On our way to our next conversation I learned that Manu has a  prejudice against black people, more like an inferiority complex, and he often says black people are always against each other. I couldn't say if he misses Capo verde, his birthplace, or not, and whether he wouldn't receive Andres because he is from Jamaica. Soon, we find Senhor Carlos(fictional name). The girls pour some tea. " I had a room right here...right here", he pinpoints at a nearby building.  But he was thrown out, the team tries to identify why his social agent let him down. Carlos pulls from his cigar with an avid thirst and an even greater sadness. At every attempt of convincing him to go back to a shelter he says " I prefer to stay here! In the shelter, you go in it and they ll throw you out through the back door". Than he recalls how his social agent got scared of a rroma man punching a table and he says" but I am Portuguese, i am not a gipsy!".   "Senhor Carlos, let's put you in a shelter, there can be better shelters" " No! I wanna stay here! I go to the market every morning from here, is close". Than, as the moon came back from the dark clouds, I noticed a tear is coming out in the corner of his eye. A tear drop in the corner of the eye of a man living in the corner of the street, I think to myself as I struggle not to cry. His stubbornness is more the pride of a man who doesn't trust society and therefore denies everything connected or coming from it. The girls promise him an investigation on why he left the room in the shelter and that they will have a talk with the social agent. They tell me afterwards that the situation is tricky, that sometimes you can't find out the truth from the men in street or that the truth is only partially served.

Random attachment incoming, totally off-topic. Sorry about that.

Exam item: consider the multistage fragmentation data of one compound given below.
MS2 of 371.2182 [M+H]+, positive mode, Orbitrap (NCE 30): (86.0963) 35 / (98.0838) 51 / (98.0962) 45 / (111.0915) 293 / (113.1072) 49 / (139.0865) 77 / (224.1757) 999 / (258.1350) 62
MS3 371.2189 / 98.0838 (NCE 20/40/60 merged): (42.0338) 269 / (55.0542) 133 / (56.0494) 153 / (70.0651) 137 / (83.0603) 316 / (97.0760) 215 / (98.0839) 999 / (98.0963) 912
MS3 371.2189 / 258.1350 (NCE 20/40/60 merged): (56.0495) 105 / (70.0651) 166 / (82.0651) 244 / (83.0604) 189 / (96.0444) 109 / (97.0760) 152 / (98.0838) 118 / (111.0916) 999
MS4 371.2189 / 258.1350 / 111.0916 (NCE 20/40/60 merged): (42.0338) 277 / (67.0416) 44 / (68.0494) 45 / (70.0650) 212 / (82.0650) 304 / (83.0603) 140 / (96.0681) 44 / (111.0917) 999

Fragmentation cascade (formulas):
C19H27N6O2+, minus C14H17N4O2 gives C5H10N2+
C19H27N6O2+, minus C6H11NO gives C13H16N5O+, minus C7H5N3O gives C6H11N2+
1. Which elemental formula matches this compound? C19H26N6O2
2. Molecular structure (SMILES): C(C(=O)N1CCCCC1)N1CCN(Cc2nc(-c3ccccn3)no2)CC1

Carlos is on the street for 2 months already and most probably the shelters he tried so far were the ones with a not so good reputation. By far though, the one who impressed me the most was Antonio (fictional name). We found him after we walked a couple of streets more. I had to put the camera down, a woman with a clear aversion towards the cameras was sleeping there behind some paper boxes, and the girls advised me to put it behind. Antonio apparently is almost completely new to the streets of Lisbon. I am struck by his perfect English and his polite ways. He is about 1.90 m in height, is wearing a mountain like gear, a blue backpack and has a plastic bag with other things in it. He likes snow just in the mountains though, not outside his home. If he wasn't around the streets at that hour I could have never guessed he is one of  the homeless. He comes from Poland, and is born in 1986, the same year as I was born. Young, I think to myself, how could he have ended up in the streets of Lisbon? " He lights a cigarette than says, sorry, I didn't ask you if it bothers you, do you mind if I smoke?". We say it's alright and he looks in the distance, with Jesus image represented on a one meter cross just behind his shoulder. There are some screams coming from the streets, the result of a football game perhaps, so we strike a small conversation. " do you like football Antonio? " No, I prefer basketball, I stopped playing football when I missed placing the ball from 2 meters." He has a shy smile when he recalls the event. " Do you want a shelter? " " No, I found a roof on Martim Moniz, but I'm not alone, other people sleep there. I don't want a social shelter. There are people doing drugs in there.." Are you scared of them Antonio? " Yes, of course I am!".